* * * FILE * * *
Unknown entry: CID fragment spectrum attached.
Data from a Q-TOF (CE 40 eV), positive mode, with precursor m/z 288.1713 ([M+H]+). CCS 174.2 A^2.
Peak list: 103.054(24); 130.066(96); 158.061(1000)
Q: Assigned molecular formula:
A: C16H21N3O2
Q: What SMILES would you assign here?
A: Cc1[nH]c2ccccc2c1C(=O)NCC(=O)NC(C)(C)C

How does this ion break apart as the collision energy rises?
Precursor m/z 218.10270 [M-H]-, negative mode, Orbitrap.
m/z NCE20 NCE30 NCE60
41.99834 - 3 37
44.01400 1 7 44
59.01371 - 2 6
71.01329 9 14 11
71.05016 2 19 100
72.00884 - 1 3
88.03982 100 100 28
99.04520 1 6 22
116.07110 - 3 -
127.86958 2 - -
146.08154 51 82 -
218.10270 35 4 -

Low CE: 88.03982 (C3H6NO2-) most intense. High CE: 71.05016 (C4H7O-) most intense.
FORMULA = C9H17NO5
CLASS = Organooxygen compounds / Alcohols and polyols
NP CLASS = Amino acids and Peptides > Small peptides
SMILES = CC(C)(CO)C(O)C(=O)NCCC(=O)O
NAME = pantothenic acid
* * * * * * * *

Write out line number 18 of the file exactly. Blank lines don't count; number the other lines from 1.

99.04520 1 6 22